Allen Arnold challenged writers to define Christian fiction by what it did include instead of listing what it didn't. I've been trying to define Christian fiction ever since, and it's led to pretty much nothing but more questions.
- Is Christian fiction a novel that contains someone having heard the gospel and coming to Christ?
- Is Christian fiction a sermon in story?
- Is it Christian if nobody in the story is a believer and nobody is influenced by Biblical Christianity and the God of the Bible?
- Can you have Christian fiction in all genres, or are some, like Sci-fi or Time Travel, or Vampire-Lit not under the umbrella of Christian fiction?
- Is all fiction written by Christian authors by default Christian Fiction?
- If a book teaches a moral that lines up with Biblical guidelines like Dr. Seuss's Sneetches or Aesop's fables, is it Christian fiction?
- If a book is published by a company known as a Christian publishing company, is it Christian? (This is putting me in mind of the VEN diagrams my son and I are working on in geometry this year.)
Tim Downs and Tracie Peterson (referenced in Monday's blog post) both write what is classified as Christian fiction, and both are excellent wordsmiths, but the approach they take to Christian content in their fiction is diverse. Do both approaches result in Christian fiction, or are they shelved that way because they are published by Thomas Nelson and Bethany House Publishers, Titans in the Christian Publishing Industry?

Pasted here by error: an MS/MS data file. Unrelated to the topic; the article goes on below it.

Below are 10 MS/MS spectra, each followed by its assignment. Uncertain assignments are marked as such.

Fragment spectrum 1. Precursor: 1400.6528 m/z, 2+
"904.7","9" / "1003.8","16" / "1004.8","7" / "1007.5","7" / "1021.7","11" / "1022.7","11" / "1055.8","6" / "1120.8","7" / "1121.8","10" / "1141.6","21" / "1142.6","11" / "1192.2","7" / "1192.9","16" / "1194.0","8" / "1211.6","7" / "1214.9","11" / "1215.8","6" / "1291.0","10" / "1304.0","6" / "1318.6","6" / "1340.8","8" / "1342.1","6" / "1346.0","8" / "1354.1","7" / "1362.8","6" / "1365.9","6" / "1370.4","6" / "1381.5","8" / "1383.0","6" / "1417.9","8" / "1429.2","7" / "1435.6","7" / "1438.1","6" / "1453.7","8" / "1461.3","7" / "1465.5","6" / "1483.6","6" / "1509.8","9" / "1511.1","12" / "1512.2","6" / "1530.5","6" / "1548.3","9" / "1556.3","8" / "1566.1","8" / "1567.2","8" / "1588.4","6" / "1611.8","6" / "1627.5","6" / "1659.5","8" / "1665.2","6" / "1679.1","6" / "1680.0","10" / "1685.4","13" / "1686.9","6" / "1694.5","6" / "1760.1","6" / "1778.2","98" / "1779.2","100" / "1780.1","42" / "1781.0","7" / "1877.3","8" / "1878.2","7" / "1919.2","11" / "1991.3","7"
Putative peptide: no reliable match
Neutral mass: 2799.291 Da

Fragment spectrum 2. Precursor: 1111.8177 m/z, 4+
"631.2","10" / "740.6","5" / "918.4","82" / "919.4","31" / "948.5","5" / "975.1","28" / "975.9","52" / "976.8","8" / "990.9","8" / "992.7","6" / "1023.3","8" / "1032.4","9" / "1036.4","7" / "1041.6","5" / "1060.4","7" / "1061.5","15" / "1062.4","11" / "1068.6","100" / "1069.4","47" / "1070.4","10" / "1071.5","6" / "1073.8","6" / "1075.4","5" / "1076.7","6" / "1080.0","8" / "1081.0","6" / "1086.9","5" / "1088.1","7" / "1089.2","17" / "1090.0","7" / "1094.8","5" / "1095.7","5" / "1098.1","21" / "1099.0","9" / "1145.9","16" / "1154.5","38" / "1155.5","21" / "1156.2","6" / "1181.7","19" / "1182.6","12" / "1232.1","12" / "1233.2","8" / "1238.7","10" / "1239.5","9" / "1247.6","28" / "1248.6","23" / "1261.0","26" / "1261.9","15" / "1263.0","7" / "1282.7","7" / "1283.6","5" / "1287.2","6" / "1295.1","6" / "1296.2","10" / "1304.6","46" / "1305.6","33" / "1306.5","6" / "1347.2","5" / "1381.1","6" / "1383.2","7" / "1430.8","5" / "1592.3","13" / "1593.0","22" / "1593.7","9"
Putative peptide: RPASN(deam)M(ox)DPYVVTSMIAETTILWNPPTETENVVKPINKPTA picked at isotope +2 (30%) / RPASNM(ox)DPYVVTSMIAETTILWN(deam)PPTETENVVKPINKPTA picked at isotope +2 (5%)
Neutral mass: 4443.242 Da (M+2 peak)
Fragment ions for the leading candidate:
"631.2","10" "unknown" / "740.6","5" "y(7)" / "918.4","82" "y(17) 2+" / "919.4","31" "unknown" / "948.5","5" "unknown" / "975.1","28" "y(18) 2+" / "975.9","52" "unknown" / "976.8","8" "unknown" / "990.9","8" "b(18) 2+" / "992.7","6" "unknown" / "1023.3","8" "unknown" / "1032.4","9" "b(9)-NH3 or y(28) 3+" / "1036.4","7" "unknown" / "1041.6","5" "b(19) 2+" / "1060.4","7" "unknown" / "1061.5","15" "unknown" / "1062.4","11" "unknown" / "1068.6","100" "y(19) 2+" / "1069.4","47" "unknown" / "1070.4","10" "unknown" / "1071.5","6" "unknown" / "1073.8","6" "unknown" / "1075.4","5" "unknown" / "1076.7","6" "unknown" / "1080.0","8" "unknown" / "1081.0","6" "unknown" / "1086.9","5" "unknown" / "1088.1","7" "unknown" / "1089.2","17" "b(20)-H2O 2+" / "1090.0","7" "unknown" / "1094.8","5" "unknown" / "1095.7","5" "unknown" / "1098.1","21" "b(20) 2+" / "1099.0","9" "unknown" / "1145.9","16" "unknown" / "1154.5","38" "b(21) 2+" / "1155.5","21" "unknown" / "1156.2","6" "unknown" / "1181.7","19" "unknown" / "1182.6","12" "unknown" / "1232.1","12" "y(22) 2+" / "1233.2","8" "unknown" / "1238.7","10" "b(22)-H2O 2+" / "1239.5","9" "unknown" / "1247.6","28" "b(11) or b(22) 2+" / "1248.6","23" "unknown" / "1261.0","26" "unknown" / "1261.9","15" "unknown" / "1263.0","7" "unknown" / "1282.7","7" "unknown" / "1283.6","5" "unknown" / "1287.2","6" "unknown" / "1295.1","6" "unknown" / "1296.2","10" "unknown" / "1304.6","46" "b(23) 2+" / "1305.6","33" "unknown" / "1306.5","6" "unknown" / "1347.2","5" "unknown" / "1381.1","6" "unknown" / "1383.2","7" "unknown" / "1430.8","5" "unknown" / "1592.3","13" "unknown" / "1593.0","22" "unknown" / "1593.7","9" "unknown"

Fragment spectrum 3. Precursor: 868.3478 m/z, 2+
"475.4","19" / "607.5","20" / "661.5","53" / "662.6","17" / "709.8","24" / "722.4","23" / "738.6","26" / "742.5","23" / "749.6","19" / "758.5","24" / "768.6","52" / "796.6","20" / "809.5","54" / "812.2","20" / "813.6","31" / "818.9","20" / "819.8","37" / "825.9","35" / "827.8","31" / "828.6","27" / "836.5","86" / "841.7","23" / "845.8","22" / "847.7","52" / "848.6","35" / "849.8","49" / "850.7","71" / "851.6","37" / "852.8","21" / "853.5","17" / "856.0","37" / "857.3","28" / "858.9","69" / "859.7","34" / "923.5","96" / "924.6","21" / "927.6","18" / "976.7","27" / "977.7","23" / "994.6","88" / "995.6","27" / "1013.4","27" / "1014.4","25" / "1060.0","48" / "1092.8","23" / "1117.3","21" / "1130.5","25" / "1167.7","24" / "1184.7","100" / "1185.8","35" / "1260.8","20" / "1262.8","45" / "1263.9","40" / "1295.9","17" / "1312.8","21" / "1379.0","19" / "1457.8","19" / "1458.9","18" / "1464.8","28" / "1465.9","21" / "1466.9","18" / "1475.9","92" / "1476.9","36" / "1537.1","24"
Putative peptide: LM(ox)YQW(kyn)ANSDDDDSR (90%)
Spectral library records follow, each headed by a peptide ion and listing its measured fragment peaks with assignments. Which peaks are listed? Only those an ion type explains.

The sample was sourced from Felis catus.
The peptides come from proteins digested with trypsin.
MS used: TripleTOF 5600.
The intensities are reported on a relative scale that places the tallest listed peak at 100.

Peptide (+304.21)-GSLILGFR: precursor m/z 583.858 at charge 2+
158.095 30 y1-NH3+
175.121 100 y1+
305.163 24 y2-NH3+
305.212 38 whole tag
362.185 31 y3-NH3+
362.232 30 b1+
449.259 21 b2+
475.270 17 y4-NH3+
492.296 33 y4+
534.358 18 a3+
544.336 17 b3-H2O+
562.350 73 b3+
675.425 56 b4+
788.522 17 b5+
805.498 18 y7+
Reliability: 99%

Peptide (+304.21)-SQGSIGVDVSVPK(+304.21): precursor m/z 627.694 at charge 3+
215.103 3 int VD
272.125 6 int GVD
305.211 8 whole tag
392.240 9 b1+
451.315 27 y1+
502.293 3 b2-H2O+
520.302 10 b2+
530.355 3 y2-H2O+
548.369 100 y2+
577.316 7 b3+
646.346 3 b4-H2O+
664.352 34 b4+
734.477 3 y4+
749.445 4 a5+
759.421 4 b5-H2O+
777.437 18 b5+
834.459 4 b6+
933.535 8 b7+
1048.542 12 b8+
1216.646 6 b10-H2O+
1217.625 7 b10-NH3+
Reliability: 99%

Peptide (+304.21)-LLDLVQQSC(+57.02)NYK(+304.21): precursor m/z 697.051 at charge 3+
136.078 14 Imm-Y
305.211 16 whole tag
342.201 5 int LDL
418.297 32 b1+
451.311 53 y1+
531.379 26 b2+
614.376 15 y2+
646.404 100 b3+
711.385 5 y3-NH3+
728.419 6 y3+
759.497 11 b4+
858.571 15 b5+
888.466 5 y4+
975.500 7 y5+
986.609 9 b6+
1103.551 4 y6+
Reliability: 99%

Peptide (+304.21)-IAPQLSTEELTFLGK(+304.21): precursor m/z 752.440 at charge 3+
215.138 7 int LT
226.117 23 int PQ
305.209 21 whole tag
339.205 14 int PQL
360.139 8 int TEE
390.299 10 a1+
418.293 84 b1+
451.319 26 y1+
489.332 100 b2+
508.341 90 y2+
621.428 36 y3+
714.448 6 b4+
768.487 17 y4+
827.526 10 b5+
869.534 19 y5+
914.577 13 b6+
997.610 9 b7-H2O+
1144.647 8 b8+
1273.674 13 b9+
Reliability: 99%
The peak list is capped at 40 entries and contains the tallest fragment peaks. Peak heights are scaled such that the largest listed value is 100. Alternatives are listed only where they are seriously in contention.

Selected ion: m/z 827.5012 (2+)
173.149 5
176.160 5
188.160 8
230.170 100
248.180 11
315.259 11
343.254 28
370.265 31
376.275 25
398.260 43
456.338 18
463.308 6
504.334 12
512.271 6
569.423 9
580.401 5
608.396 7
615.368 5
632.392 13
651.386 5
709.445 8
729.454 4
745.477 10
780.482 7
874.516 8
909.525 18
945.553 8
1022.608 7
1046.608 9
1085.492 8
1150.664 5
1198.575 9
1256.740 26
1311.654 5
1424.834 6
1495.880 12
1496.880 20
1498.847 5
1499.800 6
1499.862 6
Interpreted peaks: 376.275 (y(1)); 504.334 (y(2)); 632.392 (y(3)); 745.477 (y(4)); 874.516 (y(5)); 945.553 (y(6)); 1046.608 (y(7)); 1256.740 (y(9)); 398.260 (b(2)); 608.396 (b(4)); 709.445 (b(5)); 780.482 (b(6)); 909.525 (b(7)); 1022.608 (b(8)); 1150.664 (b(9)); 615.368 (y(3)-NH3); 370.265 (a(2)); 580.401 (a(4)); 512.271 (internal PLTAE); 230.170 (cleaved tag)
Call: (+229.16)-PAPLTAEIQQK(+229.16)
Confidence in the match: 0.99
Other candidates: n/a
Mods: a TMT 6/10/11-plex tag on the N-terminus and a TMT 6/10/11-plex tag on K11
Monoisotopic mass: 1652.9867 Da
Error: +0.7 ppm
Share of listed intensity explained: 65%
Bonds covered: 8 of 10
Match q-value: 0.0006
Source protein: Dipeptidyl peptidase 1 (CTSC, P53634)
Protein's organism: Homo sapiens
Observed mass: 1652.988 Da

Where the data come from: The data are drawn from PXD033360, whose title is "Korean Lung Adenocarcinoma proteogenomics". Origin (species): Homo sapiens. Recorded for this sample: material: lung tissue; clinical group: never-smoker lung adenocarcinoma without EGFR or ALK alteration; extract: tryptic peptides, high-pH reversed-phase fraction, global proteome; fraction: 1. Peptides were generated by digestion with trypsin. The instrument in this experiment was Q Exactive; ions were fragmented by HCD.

I don't know. I am not picking on either Tim or Tracie, simply using them as examples since they were the two most recent keynote speakers at the ACFW Conference. Christian fiction seems to run the spectrum from overt to covert in its Christian content. So what is it that is the commonality, the thread that ties it all together under one definition?
My conclusion: Christian Fiction is like LOVE. I can't tell you everything it is, but I know it when I see it.
Does anyone have a concise definition of Christian Fiction? Can we all pool our ideas to arrive at a consensus?